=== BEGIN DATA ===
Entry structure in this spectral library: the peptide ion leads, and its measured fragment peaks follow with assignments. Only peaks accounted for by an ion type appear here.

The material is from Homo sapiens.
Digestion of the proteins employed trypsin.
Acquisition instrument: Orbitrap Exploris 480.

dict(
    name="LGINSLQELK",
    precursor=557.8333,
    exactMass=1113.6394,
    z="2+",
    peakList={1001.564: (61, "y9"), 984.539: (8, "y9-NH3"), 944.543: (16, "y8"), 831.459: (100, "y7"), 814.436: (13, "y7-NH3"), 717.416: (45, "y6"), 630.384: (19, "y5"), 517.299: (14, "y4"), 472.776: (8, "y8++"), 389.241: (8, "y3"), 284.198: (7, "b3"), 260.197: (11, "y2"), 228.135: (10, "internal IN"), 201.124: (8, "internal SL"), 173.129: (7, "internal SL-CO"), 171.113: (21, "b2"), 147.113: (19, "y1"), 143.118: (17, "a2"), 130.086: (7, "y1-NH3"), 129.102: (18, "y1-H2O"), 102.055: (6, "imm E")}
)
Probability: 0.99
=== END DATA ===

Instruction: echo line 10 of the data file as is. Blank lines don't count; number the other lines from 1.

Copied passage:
    peakList={1001.564: (61, "y9"), 984.539: (8, "y9-NH3"), 944.543: (16, "y8"), 831.459: (100, "y7"), 814.436: (13, "y7-NH3"), 717.416: (45, "y6"), 630.384: (19, "y5"), 517.299: (14, "y4"), 472.776: (8, "y8++"), 389.241: (8, "y3"), 284.198: (7, "b3"), 260.197: (11, "y2"), 228.135: (10, "internal IN"), 201.124: (8, "internal SL"), 173.129: (7, "internal SL-CO"), 171.113: (21, "b2"), 147.113: (19, "y1"), 143.118: (17, "a2"), 130.086: (7, "y1-NH3"), 129.102: (18, "y1-H2O"), 102.055: (6, "imm E")}